This is one of a series of posts leading up to CTL’s 20th Anniversary forum and celebration, September 9th at the Muhammad Ali Center in Louisville, KY.
By Allison Hunt, 2013 KY HS Teacher of the Year: Manual High School, Jefferson County Public Schools, Louisville, KY; Hope Street Group National Teacher Fellow.
Teacher leadership has become one of the buzz phrases in education today, but its popularity is not tied to a singular interpretation of the phrase. If teacher leadership is really going to transform education, the meaning of the phrase is significant. Teacher leadership can absolutely change our educational system if it is interpreted not to be teachers simply taking on more administrative duties, but instead empowering teachers as true professionals within the classroom context. What should be strange, even disturbing, is for a teacher to not be seen as a leader. In my classroom I have contact with more than 150 impressionable adolescents each year. After a dozen years in the classroom that amounts to over 1800 students! If I have not taken a leadership role with them, there is a problem.
The education profession is often compared with the medical profession prior to its rise in respect. Would you not expect your physician to be a leader when it comes to your care? My expectation when I visit the doctor is that he or she is well-versed in up-to-date medical research and practices, but will consider my individual circumstances in order to provide the most appropriate, effective medical care. If my doctor were to treat me with a standard checklist and timeline, it might not be appropriate for what I, as an individual, need. Teachers should be empowered to do the same with students. Each student comes to us with his/her own set of circumstances, from home life to prior educational experiences to learning preferences. I should be, as a leader and professional, empowered to take my knowledge and tweak the prescription to fit the individual needs of each child. A teacher’s edition of a textbook, a prescribed curriculum, or what was in my lesson plans last year is not enough.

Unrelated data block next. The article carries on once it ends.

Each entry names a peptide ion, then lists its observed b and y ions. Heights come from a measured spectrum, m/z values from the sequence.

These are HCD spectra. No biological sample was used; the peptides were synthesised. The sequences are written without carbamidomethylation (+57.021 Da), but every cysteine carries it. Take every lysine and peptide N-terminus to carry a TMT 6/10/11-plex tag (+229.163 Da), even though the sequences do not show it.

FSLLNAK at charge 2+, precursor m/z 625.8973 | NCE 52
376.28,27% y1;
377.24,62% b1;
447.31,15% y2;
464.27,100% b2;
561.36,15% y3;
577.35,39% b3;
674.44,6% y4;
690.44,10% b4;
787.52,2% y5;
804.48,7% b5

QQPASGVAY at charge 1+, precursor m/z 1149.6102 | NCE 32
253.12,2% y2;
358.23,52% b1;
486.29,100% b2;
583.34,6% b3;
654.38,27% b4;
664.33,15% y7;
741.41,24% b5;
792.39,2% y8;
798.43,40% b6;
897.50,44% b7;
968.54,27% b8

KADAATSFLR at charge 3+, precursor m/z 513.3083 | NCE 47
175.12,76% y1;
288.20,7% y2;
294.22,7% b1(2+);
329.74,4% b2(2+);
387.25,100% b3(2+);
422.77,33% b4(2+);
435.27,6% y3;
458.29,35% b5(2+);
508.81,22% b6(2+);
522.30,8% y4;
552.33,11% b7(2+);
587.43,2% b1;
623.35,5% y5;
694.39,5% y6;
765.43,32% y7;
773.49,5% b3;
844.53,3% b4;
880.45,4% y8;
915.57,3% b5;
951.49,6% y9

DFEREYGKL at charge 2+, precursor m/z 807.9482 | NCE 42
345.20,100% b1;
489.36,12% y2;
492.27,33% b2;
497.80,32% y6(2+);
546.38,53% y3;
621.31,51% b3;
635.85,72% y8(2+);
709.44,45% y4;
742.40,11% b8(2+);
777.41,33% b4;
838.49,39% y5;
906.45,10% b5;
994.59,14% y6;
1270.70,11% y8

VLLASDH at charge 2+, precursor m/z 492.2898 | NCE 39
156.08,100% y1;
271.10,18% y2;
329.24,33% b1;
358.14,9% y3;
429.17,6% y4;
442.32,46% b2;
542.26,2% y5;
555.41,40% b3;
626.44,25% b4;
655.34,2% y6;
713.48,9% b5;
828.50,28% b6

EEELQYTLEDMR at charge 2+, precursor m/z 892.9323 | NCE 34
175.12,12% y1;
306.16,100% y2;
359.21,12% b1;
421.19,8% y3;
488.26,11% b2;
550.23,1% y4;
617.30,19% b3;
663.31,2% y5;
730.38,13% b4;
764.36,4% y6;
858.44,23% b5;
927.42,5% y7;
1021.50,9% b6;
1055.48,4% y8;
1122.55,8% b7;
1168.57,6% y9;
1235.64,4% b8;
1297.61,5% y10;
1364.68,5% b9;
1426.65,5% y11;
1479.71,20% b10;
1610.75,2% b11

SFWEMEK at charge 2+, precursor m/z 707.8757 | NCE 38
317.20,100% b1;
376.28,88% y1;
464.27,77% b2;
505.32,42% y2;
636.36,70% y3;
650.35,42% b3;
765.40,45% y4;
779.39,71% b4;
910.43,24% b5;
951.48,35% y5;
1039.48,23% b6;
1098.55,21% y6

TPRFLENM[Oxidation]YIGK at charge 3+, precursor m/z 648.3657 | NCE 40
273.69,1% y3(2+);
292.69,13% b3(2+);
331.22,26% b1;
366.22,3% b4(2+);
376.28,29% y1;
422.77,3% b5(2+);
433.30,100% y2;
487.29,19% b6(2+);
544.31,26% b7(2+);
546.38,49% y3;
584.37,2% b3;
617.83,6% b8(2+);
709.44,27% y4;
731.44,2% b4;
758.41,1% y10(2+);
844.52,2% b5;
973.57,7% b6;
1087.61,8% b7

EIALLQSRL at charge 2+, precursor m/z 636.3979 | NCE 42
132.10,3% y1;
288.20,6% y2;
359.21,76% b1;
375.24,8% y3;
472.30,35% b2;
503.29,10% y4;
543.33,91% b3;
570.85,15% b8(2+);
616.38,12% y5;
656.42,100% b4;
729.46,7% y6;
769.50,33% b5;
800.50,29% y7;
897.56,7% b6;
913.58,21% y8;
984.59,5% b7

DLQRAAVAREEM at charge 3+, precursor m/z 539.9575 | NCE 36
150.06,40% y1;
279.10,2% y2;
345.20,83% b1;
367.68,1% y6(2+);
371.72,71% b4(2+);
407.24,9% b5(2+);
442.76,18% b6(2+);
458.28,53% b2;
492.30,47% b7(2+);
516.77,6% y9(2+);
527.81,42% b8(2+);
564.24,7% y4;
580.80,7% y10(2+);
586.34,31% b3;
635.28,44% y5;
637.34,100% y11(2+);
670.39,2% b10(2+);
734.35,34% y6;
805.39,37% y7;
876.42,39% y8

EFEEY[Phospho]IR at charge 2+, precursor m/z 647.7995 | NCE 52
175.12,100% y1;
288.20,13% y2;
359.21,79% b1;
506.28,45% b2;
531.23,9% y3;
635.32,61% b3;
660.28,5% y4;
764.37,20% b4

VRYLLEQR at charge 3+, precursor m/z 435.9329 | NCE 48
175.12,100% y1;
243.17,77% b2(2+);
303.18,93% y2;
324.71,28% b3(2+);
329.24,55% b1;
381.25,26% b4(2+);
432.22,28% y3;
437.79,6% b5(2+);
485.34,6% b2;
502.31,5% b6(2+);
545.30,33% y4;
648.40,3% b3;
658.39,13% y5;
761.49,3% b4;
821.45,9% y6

Just this week I heard a teacher discussing how she wished she could meet with other teachers across her district to discuss assessment results in order to develop strategies that will improve student performance this upcoming school year. I was stunned to discover that this teacher was discouraged from doing anything other than what was prescribed by her district and from taking it upon herself to meet with other teachers. As teachers, we should be the experts, the leaders of curriculum and instruction (see article in ASCD’s Educational Leadership about taking back the teaching profession: Take Back Teaching Now. Empowered professionals who are constantly reflecting on their teaching, the needs of each student, and committed to improvement should be the expectation of each teacher. Developing career pathways for teachers who want to extend their influence beyond their own classroom should be encouraged, but ALL teachers should be equipped as leaders and expected to be true leaders of the education of students in their classroom.
Visit our 20th Anniversary event page for other related blogs and information.